Symptoms - Loss of Sense of Smell (Hyposmia)

The loss of sense of smell, or hyposmia, is one of the non-motor symptoms of Parkinson’s disease (PD). While the symptoms of PD vary between individuals, most people with PD experience a reduced sense of smell. Losing the sense of smell can also change the ability to taste foods, as these two senses are closely linked. The loss of the sense of smell can include impairments in odor detection, the ability to differentiate between odors, and the ability to identify odors.1,2

Researchers believe that loss of sense of smell may be one of the earliest signs of PD, however, it is often overlooked. PD is most known for its characteristic motor symptoms, and loss of sense of smell can be caused by a number of reasons, including allergies, nasal polyps, viral infections, head trauma, or smoking. While both PD and Alzheimer’s disease can cause hyposmia, most patients are unaware of their decreased sense of smell prior to being tested.1,3

The development of Parkinson’s disease

Due to the research of Dr. Heiko Braak, PD is believed to begin in the gastrointestinal system and the olfactory bulb, the part of the brain that controls the sense of smell. This is called Braak’s hypothesis. The accumulations of the protein alpha-synuclein, called Lewy bodies, are found in all patients with PD. These protein clusters are believed to begin in the olfactory bulb, affecting the sense of smell, and in the gastrointestinal system, where they may cause constipation or other digestive issues. These early, non-motor symptoms may be experienced years before the motor symptoms of PD occur.1,4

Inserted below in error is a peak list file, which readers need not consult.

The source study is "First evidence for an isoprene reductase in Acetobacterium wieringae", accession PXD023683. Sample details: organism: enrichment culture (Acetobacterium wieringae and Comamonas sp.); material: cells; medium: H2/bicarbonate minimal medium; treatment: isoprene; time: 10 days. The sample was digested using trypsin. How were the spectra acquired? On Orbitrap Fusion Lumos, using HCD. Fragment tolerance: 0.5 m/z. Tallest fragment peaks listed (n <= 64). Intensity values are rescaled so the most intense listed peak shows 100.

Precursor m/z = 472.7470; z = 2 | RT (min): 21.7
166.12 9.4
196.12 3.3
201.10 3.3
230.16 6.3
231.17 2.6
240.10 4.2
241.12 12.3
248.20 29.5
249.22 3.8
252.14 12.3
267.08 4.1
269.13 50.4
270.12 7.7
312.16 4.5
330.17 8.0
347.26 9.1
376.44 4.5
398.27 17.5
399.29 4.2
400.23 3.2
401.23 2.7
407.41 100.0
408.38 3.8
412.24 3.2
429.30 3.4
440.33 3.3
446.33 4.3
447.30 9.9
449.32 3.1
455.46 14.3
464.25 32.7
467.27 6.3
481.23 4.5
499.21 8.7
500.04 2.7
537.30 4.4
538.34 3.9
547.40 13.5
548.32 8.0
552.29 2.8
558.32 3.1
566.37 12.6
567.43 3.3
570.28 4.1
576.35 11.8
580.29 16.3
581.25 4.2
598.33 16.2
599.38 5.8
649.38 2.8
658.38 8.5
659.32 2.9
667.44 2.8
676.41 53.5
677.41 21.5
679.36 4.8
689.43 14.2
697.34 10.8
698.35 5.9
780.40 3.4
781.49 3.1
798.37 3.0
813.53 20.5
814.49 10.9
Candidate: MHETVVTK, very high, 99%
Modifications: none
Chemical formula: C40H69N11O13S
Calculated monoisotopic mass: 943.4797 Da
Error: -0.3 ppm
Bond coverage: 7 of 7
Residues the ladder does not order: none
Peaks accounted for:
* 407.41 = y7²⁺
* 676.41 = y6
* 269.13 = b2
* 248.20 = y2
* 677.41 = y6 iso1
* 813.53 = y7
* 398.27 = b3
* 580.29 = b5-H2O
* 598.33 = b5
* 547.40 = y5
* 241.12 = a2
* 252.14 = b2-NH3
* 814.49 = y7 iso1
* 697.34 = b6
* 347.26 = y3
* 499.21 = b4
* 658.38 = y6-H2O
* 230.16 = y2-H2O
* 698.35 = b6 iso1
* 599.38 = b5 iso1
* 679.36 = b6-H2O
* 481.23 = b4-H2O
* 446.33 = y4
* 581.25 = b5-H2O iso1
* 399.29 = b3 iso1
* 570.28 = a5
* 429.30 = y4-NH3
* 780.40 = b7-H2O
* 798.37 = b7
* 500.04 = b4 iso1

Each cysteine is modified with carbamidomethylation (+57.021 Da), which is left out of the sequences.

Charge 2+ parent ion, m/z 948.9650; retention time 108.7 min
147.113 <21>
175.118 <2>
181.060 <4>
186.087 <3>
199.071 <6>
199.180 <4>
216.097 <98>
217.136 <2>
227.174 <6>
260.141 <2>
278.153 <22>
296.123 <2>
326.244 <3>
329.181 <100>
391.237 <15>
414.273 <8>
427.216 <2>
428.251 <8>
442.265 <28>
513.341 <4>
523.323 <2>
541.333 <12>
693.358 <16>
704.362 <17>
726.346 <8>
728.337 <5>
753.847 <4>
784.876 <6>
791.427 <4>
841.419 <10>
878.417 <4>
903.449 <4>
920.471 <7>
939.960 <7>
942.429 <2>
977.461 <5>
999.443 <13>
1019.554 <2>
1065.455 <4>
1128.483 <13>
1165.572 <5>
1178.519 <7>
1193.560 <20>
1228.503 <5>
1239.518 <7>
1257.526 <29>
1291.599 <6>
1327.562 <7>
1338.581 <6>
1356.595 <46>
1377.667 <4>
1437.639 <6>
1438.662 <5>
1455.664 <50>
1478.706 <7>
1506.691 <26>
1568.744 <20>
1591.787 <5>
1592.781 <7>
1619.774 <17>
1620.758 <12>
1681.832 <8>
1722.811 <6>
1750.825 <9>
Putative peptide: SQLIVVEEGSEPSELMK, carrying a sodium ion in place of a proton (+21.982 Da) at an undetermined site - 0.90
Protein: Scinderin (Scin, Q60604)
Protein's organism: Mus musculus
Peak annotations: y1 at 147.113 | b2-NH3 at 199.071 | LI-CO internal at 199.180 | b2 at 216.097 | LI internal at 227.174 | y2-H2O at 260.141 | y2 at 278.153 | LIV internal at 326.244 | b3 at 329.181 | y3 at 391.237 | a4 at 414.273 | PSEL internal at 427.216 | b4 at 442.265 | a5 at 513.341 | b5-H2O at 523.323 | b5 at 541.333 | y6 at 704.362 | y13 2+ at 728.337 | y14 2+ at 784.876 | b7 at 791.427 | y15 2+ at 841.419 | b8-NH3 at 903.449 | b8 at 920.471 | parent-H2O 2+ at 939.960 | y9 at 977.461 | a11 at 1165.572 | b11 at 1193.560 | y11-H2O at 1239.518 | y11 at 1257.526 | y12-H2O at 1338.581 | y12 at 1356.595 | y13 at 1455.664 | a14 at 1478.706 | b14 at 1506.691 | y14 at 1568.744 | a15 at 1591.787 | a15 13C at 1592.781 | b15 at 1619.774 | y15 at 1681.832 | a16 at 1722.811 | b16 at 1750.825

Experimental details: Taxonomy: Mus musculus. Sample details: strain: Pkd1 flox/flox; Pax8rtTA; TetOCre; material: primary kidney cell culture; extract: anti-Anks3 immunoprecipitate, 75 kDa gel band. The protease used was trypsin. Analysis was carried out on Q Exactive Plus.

The link between loss of sense of smell and dementia

Research has identified that the loss of the sense of smell may be a predictor of future cognitive problems, such as dementia, in people with PD. In a study of 44 people with PD, 24 were found to have severe hyposmia at the beginning of the trial. Three years later, those with hyposmia had a greater rate of motor, cognitive, and visual perceptive impairment than the patients who did not have hyposmia. In addition, 42% of those with hyposmia had developed dementia at the three-year mark, while none of the patients without hyposmia had developed dementia. The presence of hyposmia put people at a nineteen-fold increased risk of developing dementia within three years. Imaging of the brains of these patients also showed that those with hyposmia had more widespread loss of brain tissue than those with PD who did not have hyposmia, and this damage to the brain tissue was seen at both the beginning of the trial and at the three-year mark. Cognition and smell are strongly associated. In addition to being able to detect an odor, identifying odors requires good memory and language skills. Researchers believe that people with severe cognitive impairment cannot perform well on tests that measure smell because of their cognitive abilities.5


Hyposmia in people with PD does not respond to PD medications, including dopaminergic agents, dopamine agonists, or anticholinergic compounds. Currently, there is no known treatment that can improve the sense of smell in PD patients.3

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Written by: Emily Downward | Last reviewed: March 2017